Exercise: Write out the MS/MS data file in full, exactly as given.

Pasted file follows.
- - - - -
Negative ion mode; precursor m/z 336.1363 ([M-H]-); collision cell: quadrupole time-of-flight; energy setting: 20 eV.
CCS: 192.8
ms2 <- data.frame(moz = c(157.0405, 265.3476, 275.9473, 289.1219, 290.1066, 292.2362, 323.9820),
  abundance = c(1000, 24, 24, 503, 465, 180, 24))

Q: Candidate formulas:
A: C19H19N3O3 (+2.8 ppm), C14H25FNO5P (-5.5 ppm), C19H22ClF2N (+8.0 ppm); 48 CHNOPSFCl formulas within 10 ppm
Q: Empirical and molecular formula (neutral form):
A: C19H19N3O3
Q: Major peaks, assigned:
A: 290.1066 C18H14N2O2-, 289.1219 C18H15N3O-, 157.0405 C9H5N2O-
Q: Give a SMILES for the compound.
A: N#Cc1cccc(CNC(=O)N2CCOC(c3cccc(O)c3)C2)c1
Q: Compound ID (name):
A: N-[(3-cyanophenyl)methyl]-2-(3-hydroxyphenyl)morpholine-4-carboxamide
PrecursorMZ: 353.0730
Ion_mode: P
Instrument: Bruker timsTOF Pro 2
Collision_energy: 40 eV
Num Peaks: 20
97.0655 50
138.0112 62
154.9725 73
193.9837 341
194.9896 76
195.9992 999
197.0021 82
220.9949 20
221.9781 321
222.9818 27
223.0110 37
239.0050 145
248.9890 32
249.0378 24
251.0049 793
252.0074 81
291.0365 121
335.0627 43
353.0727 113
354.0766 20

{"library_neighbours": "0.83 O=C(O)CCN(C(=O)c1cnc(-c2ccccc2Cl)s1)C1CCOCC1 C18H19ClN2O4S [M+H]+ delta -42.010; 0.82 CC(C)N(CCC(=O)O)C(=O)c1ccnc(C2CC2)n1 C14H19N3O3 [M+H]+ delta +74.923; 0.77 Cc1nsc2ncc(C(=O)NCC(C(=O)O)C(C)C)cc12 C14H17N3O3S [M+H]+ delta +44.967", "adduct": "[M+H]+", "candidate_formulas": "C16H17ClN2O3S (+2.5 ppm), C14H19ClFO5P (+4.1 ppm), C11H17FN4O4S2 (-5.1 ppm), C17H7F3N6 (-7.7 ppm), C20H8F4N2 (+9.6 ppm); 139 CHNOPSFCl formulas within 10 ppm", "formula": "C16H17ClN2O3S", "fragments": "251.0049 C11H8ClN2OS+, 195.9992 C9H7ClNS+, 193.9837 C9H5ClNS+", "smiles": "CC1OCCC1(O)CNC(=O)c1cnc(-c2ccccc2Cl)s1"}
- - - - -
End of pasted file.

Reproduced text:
Negative ion mode; precursor m/z 336.1363 ([M-H]-); collision cell: quadrupole time-of-flight; energy setting: 20 eV.
CCS: 192.8
ms2 <- data.frame(moz = c(157.0405, 265.3476, 275.9473, 289.1219, 290.1066, 292.2362, 323.9820),
  abundance = c(1000, 24, 24, 503, 465, 180, 24))

Q: Candidate formulas:
A: C19H19N3O3 (+2.8 ppm), C14H25FNO5P (-5.5 ppm), C19H22ClF2N (+8.0 ppm); 48 CHNOPSFCl formulas within 10 ppm
Q: Empirical and molecular formula (neutral form):
A: C19H19N3O3
Q: Major peaks, assigned:
A: 290.1066 C18H14N2O2-, 289.1219 C18H15N3O-, 157.0405 C9H5N2O-
Q: Give a SMILES for the compound.
A: N#Cc1cccc(CNC(=O)N2CCOC(c3cccc(O)c3)C2)c1
Q: Compound ID (name):
A: N-[(3-cyanophenyl)methyl]-2-(3-hydroxyphenyl)morpholine-4-carboxamide
PrecursorMZ: 353.0730
Ion_mode: P
Instrument: Bruker timsTOF Pro 2
Collision_energy: 40 eV
Num Peaks: 20
97.0655 50
138.0112 62
154.9725 73
193.9837 341
194.9896 76
195.9992 999
197.0021 82
220.9949 20
221.9781 321
222.9818 27
223.0110 37
239.0050 145
248.9890 32
249.0378 24
251.0049 793
252.0074 81
291.0365 121
335.0627 43
353.0727 113
354.0766 20

{"library_neighbours": "0.83 O=C(O)CCN(C(=O)c1cnc(-c2ccccc2Cl)s1)C1CCOCC1 C18H19ClN2O4S [M+H]+ delta -42.010; 0.82 CC(C)N(CCC(=O)O)C(=O)c1ccnc(C2CC2)n1 C14H19N3O3 [M+H]+ delta +74.923; 0.77 Cc1nsc2ncc(C(=O)NCC(C(=O)O)C(C)C)cc12 C14H17N3O3S [M+H]+ delta +44.967", "adduct": "[M+H]+", "candidate_formulas": "C16H17ClN2O3S (+2.5 ppm), C14H19ClFO5P (+4.1 ppm), C11H17FN4O4S2 (-5.1 ppm), C17H7F3N6 (-7.7 ppm), C20H8F4N2 (+9.6 ppm); 139 CHNOPSFCl formulas within 10 ppm", "formula": "C16H17ClN2O3S", "fragments": "251.0049 C11H8ClN2OS+, 195.9992 C9H7ClNS+, 193.9837 C9H5ClNS+", "smiles": "CC1OCCC1(O)CNC(=O)c1cnc(-c2ccccc2Cl)s1"}